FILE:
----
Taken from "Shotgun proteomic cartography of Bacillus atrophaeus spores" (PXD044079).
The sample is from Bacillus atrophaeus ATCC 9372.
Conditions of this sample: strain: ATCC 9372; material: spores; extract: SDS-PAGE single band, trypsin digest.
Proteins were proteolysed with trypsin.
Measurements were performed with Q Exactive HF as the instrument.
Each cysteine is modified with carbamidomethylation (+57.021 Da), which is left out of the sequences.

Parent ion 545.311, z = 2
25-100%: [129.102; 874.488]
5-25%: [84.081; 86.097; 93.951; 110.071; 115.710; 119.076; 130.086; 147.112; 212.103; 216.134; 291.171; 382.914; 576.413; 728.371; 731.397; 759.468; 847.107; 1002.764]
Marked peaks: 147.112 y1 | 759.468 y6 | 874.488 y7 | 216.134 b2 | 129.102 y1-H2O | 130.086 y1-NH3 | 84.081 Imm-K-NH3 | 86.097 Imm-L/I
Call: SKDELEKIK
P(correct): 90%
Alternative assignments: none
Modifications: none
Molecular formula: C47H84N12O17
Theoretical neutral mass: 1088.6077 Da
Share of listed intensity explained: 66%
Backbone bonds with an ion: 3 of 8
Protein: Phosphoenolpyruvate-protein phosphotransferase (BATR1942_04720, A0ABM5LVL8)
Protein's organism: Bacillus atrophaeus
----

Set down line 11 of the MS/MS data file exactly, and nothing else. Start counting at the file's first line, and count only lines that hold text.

Call: SKDELEKIK